The NSF, which traditionally funds institutes of higher education to do fundamental and exploratory research, works across all areas of science and engineering. Recognizing the demand for societal change, the NSF has launched a new Directorate program to accelerate research in those areas.
As part of this Directorate, the Convergence Accelerator was launched to work across multiple disciplines and sectors, expanding from the NSF’s original programming to make the greatest societal impact.
“We really want to think about US competitiveness, technology, moving things to market as fast as possible, and being transformative and inclusive in the process,” Molnar said. “There’s hard data that shows that diverse teams are the best teams.”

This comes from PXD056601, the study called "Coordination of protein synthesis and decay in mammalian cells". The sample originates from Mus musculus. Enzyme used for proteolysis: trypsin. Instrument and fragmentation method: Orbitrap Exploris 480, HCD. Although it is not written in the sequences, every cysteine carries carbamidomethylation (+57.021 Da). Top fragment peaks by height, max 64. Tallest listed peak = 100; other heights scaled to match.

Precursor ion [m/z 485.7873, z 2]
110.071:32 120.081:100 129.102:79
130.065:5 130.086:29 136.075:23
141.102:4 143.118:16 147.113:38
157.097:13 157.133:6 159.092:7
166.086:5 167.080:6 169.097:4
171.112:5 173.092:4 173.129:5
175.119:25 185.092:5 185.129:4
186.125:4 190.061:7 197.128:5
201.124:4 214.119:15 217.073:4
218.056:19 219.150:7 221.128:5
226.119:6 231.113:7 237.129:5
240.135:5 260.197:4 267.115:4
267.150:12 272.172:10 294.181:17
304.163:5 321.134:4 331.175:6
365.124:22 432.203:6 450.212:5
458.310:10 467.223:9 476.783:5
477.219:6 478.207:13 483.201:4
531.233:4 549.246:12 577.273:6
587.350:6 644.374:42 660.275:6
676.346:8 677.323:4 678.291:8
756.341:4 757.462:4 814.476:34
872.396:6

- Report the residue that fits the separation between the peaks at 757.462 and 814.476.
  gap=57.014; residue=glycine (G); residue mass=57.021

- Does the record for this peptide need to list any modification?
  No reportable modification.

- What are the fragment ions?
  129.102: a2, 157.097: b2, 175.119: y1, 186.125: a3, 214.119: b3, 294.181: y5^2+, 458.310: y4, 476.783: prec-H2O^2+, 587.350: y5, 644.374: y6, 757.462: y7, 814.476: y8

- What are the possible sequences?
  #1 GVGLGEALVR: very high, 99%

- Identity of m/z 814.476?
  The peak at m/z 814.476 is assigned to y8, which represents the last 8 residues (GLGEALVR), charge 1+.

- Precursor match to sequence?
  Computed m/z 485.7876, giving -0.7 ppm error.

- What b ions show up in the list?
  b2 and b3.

Programs that value inclusion, sustainability, and making meaningful change to better the world, like the Convergence Accelerator, are great opportunities for women in manufacturing, engineering, and hardtech.
After a lunch break, mHUB’s Women in Manufacturing & Engineering event ended on a high note with an interactive activity. The challenge was to with build a tower out of office supply materials that could stand two-feet tall and hold the weight of two washers at the top. Unsurprisingly, the teams of engineers and STEM professionals had no trouble with the task.
Thank you to mHUB Women in Manufacturing and Engineering Title Partner Verizon, and Event Partners Milwaukee Tool and the Illinois Department of Commerce & Economic Opportunity.
Are you an entrepreneur with an early-stage product idea? The mHUB mPOWER program is designed to rebalance opportunity and access for underrepresented founders building physical products. The next 6-month program will be tailored to women founders and provides participants with stipends, programming, and access to mHUB labs and shared workspace.